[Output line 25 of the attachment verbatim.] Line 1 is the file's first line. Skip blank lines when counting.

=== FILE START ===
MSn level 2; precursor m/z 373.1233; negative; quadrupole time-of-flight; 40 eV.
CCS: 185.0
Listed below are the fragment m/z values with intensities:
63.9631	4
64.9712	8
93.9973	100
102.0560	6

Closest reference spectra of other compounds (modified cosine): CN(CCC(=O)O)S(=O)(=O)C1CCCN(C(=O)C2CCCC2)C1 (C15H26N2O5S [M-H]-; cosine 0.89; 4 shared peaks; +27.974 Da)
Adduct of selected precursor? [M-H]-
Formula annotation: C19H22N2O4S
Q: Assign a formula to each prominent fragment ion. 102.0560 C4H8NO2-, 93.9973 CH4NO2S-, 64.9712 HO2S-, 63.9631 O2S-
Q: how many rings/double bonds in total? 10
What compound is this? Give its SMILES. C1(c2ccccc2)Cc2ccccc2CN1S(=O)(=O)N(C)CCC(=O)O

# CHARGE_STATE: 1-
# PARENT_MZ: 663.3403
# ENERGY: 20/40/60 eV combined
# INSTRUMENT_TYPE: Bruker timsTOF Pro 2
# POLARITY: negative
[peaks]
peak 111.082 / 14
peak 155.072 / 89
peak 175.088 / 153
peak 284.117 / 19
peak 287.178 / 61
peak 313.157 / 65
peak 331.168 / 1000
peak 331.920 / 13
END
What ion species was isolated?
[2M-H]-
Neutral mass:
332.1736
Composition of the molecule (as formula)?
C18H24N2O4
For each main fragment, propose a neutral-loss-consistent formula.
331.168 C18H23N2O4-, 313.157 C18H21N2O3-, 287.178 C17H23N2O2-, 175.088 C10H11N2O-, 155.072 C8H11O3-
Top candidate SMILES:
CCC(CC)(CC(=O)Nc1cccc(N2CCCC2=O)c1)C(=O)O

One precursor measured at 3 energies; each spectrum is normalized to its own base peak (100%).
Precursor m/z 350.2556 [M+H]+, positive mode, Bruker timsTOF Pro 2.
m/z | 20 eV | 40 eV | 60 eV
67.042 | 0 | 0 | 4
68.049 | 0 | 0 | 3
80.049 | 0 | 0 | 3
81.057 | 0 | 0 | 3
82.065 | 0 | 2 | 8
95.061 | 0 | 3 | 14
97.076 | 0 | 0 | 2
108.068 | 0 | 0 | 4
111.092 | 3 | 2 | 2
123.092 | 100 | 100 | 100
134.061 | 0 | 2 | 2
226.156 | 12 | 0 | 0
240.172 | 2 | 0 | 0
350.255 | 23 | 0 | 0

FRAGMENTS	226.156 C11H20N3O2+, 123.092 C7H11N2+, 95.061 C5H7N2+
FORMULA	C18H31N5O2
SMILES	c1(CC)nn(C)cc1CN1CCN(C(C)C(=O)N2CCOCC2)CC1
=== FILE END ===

peak 313.157 / 65